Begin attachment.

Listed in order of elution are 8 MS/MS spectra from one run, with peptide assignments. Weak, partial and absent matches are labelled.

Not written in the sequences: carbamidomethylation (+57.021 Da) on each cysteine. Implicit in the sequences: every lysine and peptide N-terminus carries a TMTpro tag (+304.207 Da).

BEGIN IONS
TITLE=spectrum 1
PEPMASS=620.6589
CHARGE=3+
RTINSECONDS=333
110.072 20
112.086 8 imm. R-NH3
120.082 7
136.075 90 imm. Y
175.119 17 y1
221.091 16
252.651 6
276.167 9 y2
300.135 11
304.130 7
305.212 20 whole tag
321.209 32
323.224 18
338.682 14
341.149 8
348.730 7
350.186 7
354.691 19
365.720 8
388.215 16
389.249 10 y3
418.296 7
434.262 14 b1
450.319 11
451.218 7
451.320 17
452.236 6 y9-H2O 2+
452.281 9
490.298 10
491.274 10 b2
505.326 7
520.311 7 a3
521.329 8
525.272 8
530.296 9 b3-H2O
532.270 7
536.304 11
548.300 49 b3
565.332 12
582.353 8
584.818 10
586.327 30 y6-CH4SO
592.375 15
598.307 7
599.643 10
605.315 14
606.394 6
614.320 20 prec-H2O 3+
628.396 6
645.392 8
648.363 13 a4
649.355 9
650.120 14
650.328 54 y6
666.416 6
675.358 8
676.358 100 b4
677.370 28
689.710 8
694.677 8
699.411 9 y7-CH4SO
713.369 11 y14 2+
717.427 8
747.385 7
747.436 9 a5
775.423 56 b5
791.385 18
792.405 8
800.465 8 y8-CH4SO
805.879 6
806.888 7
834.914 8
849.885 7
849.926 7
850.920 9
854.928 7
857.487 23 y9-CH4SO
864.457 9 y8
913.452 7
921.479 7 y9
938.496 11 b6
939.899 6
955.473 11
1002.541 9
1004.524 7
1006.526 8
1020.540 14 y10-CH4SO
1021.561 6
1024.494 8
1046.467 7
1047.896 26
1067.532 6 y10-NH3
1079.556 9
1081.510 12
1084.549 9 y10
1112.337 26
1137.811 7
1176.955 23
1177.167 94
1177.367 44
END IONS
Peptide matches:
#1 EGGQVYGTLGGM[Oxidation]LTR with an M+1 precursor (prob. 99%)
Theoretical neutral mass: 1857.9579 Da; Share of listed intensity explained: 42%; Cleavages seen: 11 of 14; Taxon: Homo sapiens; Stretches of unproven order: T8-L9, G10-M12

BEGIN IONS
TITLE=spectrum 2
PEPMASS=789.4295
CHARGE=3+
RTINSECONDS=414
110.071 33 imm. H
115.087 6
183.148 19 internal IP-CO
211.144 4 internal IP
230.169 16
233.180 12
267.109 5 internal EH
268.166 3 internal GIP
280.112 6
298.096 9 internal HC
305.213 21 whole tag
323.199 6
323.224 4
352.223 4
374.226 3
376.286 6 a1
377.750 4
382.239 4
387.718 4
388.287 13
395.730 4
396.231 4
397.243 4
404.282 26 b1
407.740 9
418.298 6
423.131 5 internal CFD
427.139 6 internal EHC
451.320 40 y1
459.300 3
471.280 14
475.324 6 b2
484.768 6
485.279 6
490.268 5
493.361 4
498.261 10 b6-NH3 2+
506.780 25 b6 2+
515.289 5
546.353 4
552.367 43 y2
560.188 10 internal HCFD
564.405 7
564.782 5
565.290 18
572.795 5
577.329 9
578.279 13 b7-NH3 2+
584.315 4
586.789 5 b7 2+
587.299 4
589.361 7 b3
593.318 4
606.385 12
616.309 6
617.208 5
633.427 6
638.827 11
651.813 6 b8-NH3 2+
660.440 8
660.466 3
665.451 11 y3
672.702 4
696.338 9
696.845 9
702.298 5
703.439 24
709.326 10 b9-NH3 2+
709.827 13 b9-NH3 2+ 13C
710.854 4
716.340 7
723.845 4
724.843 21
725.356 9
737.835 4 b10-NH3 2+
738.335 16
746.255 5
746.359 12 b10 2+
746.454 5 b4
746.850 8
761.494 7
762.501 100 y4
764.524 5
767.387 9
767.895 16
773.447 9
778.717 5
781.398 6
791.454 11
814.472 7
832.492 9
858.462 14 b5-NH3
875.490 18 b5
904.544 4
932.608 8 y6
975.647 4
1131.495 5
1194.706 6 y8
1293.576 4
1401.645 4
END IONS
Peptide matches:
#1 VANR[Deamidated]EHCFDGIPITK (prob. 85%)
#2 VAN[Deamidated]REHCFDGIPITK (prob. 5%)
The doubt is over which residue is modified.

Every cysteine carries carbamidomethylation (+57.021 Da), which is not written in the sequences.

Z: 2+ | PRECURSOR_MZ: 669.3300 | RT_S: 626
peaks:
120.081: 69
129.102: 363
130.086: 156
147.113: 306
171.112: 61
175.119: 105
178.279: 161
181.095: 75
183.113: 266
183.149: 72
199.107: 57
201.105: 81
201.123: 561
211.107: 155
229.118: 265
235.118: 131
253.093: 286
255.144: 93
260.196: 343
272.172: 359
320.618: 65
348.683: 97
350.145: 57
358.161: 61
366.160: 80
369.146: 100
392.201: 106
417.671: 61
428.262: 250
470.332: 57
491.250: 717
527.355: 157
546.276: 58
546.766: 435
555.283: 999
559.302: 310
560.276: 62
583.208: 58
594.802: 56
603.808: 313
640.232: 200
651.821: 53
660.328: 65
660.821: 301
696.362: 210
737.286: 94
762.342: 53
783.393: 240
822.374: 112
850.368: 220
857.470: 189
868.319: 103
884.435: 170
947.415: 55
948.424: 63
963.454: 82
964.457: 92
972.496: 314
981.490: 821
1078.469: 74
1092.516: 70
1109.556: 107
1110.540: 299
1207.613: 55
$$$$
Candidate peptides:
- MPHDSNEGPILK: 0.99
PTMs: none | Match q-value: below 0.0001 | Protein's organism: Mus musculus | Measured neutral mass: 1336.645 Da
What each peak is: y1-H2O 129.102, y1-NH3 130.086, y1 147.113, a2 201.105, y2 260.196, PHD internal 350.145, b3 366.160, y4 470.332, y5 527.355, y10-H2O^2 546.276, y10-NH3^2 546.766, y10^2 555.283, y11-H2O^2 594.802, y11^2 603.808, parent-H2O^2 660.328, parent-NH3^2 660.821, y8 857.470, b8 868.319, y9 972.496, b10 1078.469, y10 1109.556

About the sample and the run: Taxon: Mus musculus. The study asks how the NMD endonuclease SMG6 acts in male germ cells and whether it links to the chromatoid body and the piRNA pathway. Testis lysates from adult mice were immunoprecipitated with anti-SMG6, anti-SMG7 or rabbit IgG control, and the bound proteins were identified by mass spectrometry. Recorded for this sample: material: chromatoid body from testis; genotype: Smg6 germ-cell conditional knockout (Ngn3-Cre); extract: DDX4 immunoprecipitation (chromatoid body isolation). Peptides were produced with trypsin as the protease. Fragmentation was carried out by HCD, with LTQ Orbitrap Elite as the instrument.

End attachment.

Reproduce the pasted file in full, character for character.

Listed in order of elution are 8 MS/MS spectra from one run, with peptide assignments. Weak, partial and absent matches are labelled.

Not written in the sequences: carbamidomethylation (+57.021 Da) on each cysteine. Implicit in the sequences: every lysine and peptide N-terminus carries a TMTpro tag (+304.207 Da).

BEGIN IONS
TITLE=spectrum 1
PEPMASS=620.6589
CHARGE=3+
RTINSECONDS=333
110.072 20
112.086 8 imm. R-NH3
120.082 7
136.075 90 imm. Y
175.119 17 y1
221.091 16
252.651 6
276.167 9 y2
300.135 11
304.130 7
305.212 20 whole tag
321.209 32
323.224 18
338.682 14
341.149 8
348.730 7
350.186 7
354.691 19
365.720 8
388.215 16
389.249 10 y3
418.296 7
434.262 14 b1
450.319 11
451.218 7
451.320 17
452.236 6 y9-H2O 2+
452.281 9
490.298 10
491.274 10 b2
505.326 7
520.311 7 a3
521.329 8
525.272 8
530.296 9 b3-H2O
532.270 7
536.304 11
548.300 49 b3
565.332 12
582.353 8
584.818 10
586.327 30 y6-CH4SO
592.375 15
598.307 7
599.643 10
605.315 14
606.394 6
614.320 20 prec-H2O 3+
628.396 6
645.392 8
648.363 13 a4
649.355 9
650.120 14
650.328 54 y6
666.416 6
675.358 8
676.358 100 b4
677.370 28
689.710 8
694.677 8
699.411 9 y7-CH4SO
713.369 11 y14 2+
717.427 8
747.385 7
747.436 9 a5
775.423 56 b5
791.385 18
792.405 8
800.465 8 y8-CH4SO
805.879 6
806.888 7
834.914 8
849.885 7
849.926 7
850.920 9
854.928 7
857.487 23 y9-CH4SO
864.457 9 y8
913.452 7
921.479 7 y9
938.496 11 b6
939.899 6
955.473 11
1002.541 9
1004.524 7
1006.526 8
1020.540 14 y10-CH4SO
1021.561 6
1024.494 8
1046.467 7
1047.896 26
1067.532 6 y10-NH3
1079.556 9
1081.510 12
1084.549 9 y10
1112.337 26
1137.811 7
1176.955 23
1177.167 94
1177.367 44
END IONS
Peptide matches:
#1 EGGQVYGTLGGM[Oxidation]LTR with an M+1 precursor (prob. 99%)
Theoretical neutral mass: 1857.9579 Da; Share of listed intensity explained: 42%; Cleavages seen: 11 of 14; Taxon: Homo sapiens; Stretches of unproven order: T8-L9, G10-M12

BEGIN IONS
TITLE=spectrum 2
PEPMASS=789.4295
CHARGE=3+
RTINSECONDS=414
110.071 33 imm. H
115.087 6
183.148 19 internal IP-CO
211.144 4 internal IP
230.169 16
233.180 12
267.109 5 internal EH
268.166 3 internal GIP
280.112 6
298.096 9 internal HC
305.213 21 whole tag
323.199 6
323.224 4
352.223 4
374.226 3
376.286 6 a1
377.750 4
382.239 4
387.718 4
388.287 13
395.730 4
396.231 4
397.243 4
404.282 26 b1
407.740 9
418.298 6
423.131 5 internal CFD
427.139 6 internal EHC
451.320 40 y1
459.300 3
471.280 14
475.324 6 b2
484.768 6
485.279 6
490.268 5
493.361 4
498.261 10 b6-NH3 2+
506.780 25 b6 2+
515.289 5
546.353 4
552.367 43 y2
560.188 10 internal HCFD
564.405 7
564.782 5
565.290 18
572.795 5
577.329 9
578.279 13 b7-NH3 2+
584.315 4
586.789 5 b7 2+
587.299 4
589.361 7 b3
593.318 4
606.385 12
616.309 6
617.208 5
633.427 6
638.827 11
651.813 6 b8-NH3 2+
660.440 8
660.466 3
665.451 11 y3
672.702 4
696.338 9
696.845 9
702.298 5
703.439 24
709.326 10 b9-NH3 2+
709.827 13 b9-NH3 2+ 13C
710.854 4
716.340 7
723.845 4
724.843 21
725.356 9
737.835 4 b10-NH3 2+
738.335 16
746.255 5
746.359 12 b10 2+
746.454 5 b4
746.850 8
761.494 7
762.501 100 y4
764.524 5
767.387 9
767.895 16
773.447 9
778.717 5
781.398 6
791.454 11
814.472 7
832.492 9
858.462 14 b5-NH3
875.490 18 b5
904.544 4
932.608 8 y6
975.647 4
1131.495 5
1194.706 6 y8
1293.576 4
1401.645 4
END IONS
Peptide matches:
#1 VANR[Deamidated]EHCFDGIPITK (prob. 85%)
#2 VAN[Deamidated]REHCFDGIPITK (prob. 5%)
The doubt is over which residue is modified.

Every cysteine carries carbamidomethylation (+57.021 Da), which is not written in the sequences.

Z: 2+ | PRECURSOR_MZ: 669.3300 | RT_S: 626
peaks:
120.081: 69
129.102: 363
130.086: 156
147.113: 306
171.112: 61
175.119: 105
178.279: 161
181.095: 75
183.113: 266
183.149: 72
199.107: 57
201.105: 81
201.123: 561
211.107: 155
229.118: 265
235.118: 131
253.093: 286
255.144: 93
260.196: 343
272.172: 359
320.618: 65
348.683: 97
350.145: 57
358.161: 61
366.160: 80
369.146: 100
392.201: 106
417.671: 61
428.262: 250
470.332: 57
491.250: 717
527.355: 157
546.276: 58
546.766: 435
555.283: 999
559.302: 310
560.276: 62
583.208: 58
594.802: 56
603.808: 313
640.232: 200
651.821: 53
660.328: 65
660.821: 301
696.362: 210
737.286: 94
762.342: 53
783.393: 240
822.374: 112
850.368: 220
857.470: 189
868.319: 103
884.435: 170
947.415: 55
948.424: 63
963.454: 82
964.457: 92
972.496: 314
981.490: 821
1078.469: 74
1092.516: 70
1109.556: 107
1110.540: 299
1207.613: 55
$$$$
Candidate peptides:
- MPHDSNEGPILK: 0.99
PTMs: none | Match q-value: below 0.0001 | Protein's organism: Mus musculus | Measured neutral mass: 1336.645 Da
What each peak is: y1-H2O 129.102, y1-NH3 130.086, y1 147.113, a2 201.105, y2 260.196, PHD internal 350.145, b3 366.160, y4 470.332, y5 527.355, y10-H2O^2 546.276, y10-NH3^2 546.766, y10^2 555.283, y11-H2O^2 594.802, y11^2 603.808, parent-H2O^2 660.328, parent-NH3^2 660.821, y8 857.470, b8 868.319, y9 972.496, b10 1078.469, y10 1109.556

About the sample and the run: Taxon: Mus musculus. The study asks how the NMD endonuclease SMG6 acts in male germ cells and whether it links to the chromatoid body and the piRNA pathway. Testis lysates from adult mice were immunoprecipitated with anti-SMG6, anti-SMG7 or rabbit IgG control, and the bound proteins were identified by mass spectrometry. Recorded for this sample: material: chromatoid body from testis; genotype: Smg6 germ-cell conditional knockout (Ngn3-Cre); extract: DDX4 immunoprecipitation (chromatoid body isolation). Peptides were produced with trypsin as the protease. Fragmentation was carried out by HCD, with LTQ Orbitrap Elite as the instrument.